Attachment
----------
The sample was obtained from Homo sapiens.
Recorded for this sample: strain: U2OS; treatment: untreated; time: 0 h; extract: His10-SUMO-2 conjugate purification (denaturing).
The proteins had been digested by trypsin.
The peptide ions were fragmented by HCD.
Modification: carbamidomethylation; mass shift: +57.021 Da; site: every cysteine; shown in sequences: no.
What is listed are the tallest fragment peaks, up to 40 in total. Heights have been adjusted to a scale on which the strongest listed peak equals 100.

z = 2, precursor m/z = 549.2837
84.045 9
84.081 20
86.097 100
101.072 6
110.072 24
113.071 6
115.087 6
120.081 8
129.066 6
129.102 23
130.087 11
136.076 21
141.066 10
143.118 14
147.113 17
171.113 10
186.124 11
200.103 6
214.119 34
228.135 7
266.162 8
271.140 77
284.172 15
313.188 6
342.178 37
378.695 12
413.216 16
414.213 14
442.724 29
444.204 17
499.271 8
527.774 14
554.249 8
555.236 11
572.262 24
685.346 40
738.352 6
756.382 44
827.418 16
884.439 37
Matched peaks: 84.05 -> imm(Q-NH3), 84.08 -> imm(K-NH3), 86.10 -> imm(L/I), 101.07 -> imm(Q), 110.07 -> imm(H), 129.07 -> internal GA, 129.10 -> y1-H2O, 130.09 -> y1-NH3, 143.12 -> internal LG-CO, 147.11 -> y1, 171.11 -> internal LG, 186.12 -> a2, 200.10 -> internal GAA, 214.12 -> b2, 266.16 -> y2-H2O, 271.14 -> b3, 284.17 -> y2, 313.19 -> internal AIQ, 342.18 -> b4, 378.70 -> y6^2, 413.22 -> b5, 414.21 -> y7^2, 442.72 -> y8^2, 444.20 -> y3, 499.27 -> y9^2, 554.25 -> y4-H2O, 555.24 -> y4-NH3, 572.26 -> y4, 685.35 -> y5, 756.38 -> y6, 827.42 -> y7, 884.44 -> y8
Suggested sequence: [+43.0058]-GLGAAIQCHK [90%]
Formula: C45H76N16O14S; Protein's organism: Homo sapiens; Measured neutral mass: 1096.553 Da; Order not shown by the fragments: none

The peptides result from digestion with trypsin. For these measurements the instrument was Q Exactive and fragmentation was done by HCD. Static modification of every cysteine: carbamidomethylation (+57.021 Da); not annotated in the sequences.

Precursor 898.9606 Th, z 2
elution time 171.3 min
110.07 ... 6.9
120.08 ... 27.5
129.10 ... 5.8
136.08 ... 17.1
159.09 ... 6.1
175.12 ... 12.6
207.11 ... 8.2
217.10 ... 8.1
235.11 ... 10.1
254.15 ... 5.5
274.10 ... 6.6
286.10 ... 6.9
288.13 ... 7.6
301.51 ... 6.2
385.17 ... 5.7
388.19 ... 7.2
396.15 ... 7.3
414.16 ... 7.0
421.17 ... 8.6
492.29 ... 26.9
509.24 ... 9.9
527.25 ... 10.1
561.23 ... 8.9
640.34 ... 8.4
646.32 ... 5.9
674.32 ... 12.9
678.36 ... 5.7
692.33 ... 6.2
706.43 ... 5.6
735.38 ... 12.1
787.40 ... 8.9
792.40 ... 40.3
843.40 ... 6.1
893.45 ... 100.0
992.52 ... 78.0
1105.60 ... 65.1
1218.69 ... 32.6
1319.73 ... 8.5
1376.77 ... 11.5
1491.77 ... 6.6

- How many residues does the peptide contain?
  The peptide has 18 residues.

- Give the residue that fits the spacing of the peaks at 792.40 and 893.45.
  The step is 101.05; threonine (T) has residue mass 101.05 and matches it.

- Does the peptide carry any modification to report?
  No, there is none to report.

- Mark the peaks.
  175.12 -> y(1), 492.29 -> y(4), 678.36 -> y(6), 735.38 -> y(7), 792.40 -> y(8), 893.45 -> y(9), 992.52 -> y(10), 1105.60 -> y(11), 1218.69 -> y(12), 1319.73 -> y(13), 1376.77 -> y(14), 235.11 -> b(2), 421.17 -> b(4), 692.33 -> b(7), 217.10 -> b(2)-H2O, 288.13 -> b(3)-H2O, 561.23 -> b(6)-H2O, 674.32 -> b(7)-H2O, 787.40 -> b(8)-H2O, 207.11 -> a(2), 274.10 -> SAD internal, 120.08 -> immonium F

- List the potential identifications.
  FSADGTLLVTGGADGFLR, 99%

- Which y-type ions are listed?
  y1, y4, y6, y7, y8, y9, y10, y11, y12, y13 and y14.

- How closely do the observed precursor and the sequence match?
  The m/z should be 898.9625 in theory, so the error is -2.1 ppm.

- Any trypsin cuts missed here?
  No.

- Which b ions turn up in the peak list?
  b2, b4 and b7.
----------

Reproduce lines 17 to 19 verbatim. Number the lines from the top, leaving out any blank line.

129.102 23
130.087 11
136.076 21